If indeed the Congress cannot look beyond its first family, then it should persuade Priyanka Vadra to step in
The drama over who will be the Congress party’s full-time president continues to play on, and the audience is as clueless as it was six months ago, on when the saga will end. Even the participants in the stage show are not aware, and so they have begun offering their own versions and expressing hopes of an early curtains-down. Meanwhile, the country’s oldest party continues to stagger with one debacle after others. Interim chief Sonia Gandhi holds on to the reins out of compulsion. Rahul Gandhi, her chosen one, abdicated after the party’s drubbing in the 2019 Lok Sabha polls. Various names as replacement are in circulation but none has come forward to bell the cat.
Is the selection of a Congress president that difficult a task? Are members of the Nehru-Gandhi family so indispensable that without them at the helm, the party goes adrift? In the party’s long history, presidents have been ousted or compelled to quit and an alternative was quickly put in place. Why has the replacement issue become such as a bottleneck today? it’s been a good six months since Rahul Gandhi resigned as the Congress chief, and yet the best that the party could do was to persuade Sonia Gandhi — who had handed over the reins to her son — to get back into the position until such time as it found a more permanent replacement.
Rahul Gandhi has on more than one occasion, demonstrated that he is unsuited to lead the party.
If indeed the Congress cannot look beyond its first family, then it should persuade Priyanka Vadra to step in. It’s true that Rahul Gandhi had said that no member of his family will be president, but words are not cast in stone. Moreover, she has greater charisma than he has, and the very least can revitalise the Congress. Whether she can change the electoral fortunes of the party, would remain to be seen. But at least the Congress would not continue to be rudderless.
Various prominent Congress leaders have been speaking out on the issue. They are all concerned over the drift and the sustained loss of ground. Some of them have the ability to lead the party. The issue is, even if one of them becomes the president, will he (or she) be allowed to independently function without the family’s interference? After all, if the first family could control no less than the Prime Minister (Manmohan Singh) by remote, it would be an easy task for it to manipulate the party chief. But for that it must have somebody malleable in place. Finding a person with such a desirable quality is perhaps what is delaying the appointment.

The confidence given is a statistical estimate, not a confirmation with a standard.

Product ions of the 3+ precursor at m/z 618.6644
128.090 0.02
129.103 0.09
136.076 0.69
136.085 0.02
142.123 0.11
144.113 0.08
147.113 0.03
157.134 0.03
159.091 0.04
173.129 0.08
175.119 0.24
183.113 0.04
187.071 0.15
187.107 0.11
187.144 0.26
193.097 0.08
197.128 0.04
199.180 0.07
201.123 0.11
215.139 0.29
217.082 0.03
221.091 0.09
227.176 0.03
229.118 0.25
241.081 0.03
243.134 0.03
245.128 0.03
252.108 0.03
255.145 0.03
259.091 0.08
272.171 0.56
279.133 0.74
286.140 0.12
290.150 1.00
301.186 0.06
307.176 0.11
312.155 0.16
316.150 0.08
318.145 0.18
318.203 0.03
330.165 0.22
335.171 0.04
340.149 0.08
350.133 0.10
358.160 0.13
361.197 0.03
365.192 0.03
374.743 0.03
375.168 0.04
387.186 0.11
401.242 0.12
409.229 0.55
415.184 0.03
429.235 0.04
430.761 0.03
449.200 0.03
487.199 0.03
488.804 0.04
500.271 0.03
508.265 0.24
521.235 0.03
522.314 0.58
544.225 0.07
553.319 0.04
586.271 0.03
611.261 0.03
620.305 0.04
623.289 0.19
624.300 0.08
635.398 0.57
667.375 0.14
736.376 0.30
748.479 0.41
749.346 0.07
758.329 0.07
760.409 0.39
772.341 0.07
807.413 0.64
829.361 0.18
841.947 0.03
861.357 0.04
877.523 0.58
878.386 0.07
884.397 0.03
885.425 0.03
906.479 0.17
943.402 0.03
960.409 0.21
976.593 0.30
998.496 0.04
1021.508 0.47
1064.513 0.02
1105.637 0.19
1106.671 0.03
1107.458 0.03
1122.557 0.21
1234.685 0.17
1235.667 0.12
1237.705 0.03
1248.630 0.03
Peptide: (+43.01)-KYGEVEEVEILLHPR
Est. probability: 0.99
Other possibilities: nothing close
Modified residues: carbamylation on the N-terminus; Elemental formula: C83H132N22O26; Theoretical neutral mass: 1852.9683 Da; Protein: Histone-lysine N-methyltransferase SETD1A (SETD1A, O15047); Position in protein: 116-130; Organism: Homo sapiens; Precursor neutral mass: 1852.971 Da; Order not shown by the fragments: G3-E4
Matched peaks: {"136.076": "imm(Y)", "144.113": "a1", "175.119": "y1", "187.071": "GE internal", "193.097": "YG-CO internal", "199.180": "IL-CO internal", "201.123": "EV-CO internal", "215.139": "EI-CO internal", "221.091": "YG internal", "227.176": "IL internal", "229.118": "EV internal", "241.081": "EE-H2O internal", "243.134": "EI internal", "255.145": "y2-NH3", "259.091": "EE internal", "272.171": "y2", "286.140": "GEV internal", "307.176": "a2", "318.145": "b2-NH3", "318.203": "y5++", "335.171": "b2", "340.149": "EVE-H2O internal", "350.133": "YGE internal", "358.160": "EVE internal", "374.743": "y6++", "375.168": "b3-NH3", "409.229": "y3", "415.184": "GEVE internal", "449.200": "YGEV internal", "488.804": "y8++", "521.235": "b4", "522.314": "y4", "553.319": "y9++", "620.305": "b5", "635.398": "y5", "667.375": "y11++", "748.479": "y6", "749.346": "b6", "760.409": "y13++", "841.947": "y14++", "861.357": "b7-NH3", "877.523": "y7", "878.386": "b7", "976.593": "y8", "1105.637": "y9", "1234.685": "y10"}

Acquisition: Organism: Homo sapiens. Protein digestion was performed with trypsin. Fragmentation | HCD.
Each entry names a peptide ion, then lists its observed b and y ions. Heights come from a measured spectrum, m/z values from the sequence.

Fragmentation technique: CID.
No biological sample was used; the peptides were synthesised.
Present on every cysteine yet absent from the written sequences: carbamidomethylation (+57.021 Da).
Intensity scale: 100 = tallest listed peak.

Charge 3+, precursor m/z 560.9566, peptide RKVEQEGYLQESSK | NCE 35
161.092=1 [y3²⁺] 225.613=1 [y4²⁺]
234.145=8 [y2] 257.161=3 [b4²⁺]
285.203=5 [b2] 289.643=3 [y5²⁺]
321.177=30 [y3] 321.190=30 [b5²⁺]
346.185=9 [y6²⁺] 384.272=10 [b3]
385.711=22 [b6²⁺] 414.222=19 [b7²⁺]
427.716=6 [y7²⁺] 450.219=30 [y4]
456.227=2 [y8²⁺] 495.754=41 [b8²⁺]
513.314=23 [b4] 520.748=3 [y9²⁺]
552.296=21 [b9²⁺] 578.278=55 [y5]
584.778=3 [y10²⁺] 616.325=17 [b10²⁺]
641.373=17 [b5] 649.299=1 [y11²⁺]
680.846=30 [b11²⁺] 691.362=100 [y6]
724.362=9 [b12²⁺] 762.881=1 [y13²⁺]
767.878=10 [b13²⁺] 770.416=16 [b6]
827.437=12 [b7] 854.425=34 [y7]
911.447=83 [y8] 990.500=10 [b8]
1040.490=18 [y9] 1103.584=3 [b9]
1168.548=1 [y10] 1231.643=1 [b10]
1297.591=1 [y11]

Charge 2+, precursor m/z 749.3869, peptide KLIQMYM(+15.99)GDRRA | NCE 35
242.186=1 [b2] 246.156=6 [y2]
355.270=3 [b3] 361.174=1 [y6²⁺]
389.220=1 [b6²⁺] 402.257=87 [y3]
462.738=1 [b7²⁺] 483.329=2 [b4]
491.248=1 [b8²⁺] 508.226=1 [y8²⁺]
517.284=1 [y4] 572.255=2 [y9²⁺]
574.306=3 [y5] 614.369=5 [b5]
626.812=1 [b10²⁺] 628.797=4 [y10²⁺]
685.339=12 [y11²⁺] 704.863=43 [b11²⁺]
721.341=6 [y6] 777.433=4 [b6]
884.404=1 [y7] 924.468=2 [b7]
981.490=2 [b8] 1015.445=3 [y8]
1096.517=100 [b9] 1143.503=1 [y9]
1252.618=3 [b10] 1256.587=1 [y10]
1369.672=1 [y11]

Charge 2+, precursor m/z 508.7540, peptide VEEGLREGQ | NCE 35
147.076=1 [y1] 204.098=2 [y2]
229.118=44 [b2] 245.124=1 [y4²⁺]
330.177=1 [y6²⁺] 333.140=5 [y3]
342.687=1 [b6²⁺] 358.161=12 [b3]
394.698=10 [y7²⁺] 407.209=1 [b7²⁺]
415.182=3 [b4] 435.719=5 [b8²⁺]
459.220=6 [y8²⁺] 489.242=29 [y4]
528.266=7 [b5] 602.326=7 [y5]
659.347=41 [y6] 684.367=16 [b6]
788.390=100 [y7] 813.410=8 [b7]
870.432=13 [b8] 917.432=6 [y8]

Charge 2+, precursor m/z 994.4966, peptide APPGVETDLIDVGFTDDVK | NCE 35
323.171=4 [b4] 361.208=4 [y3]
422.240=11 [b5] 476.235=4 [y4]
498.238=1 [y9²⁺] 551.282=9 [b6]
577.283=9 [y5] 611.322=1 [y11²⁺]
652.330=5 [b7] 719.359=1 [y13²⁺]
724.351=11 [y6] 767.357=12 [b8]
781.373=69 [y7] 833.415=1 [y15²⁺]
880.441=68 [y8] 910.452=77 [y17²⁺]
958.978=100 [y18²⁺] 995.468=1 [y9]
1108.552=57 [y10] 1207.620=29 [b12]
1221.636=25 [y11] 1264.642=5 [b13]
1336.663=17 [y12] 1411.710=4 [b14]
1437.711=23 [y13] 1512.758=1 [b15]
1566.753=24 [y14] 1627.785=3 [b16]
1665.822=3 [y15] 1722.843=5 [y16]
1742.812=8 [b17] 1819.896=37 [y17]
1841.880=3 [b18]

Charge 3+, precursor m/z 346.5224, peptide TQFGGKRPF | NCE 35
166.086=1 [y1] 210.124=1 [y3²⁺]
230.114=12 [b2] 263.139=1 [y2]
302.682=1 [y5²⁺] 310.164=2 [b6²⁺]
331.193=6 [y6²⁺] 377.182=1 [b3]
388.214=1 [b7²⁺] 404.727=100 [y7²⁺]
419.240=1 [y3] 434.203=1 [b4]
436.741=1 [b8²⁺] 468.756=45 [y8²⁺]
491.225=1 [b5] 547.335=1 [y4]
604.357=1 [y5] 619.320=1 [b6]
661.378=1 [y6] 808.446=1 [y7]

History bears out that independent Congress party chiefs have not lasted long. Netaji Subhas Chandra Bose had to quit the post in 1939 after differences with the senior Congress leader, and Mahatma Gandhi, although he won re-election as president. Gandhi had taken his re–election as a personal defeat, and the senior Congress leadership including Jawaharlal Nehru quickly fell in line, making Bose’s position untenable.
When it came to selecting the first Congress president of independent India, the party’s rank and file wanted PD Tandon, who was also backed by Sardar Vallabhbhai Patel. However, Nehru was not in favour, once referring to Tandon as a “bearded, venerable orthodox Hindu” — as if that was a negative. Despite Nehru, Tandon won the election rather easily in 1950. Nehru was upset and according to records, threatened to resign, claiming that the “spirit of communalism and revivalism have gradually invaded the Congress”. Nine months later, with Sardar Patel dead, Tandon resigned because of his differences with Nehru.
Of course, the most celebrated case of the ouster of a Congress president is that of Sitaram Kesri. The poor man did not even see it coming. His fault was that he had tried to create his own support base within the party, and this was seen as an affront to Sonia Gandhi. It was the time when senior party leaders were coaxing Sonia Gandhi to step into active politics. Once the green signal was received, the cabal around her swung into action. an obscure clause in the party’s constitution was invoked and Kesri was thrown out of the post; Sonia Gandhi stepped in party president thereafter.
There was much drama throughout the incident, as it had been decided to humiliate Kesri fully before sacking him. When he arrived at the party meeting, Pranab Mukherjee read out a statement that thanked Kesri for his services. Earlier, in another meeting of which Kesri had no knowledge, the Congress had decided on his sacking and his replacement by Sonia Gandhi. A humiliated and infuriated Kesri walked out of the meeting, and into oblivion.
Returning to the present, Rahul Gandhi has on more than one occasion, demonstrated that he is unsuited to lead the party. Barring a few electoral wins, he has had is nothing to show. And yet, if leaders even now hope that he will once more assume the mantle, they do so for the record only. After all, they cannot be seen to be publicly writing him off. What is worse is that Rahul Gandhi has not learned any lesson. He continues to indulge in immature talk and raise issues that are irrelevant or have been settled. His connect with the masses is no longer there — that he lost his stronghold of Amethi is one indication of that lost touch.
None but the Congress leaders can save the party. But none is willing to get into the tiger’s den.
1. The views expressed here are those of the author and do not necessarily represent or reflect the views of PGurus.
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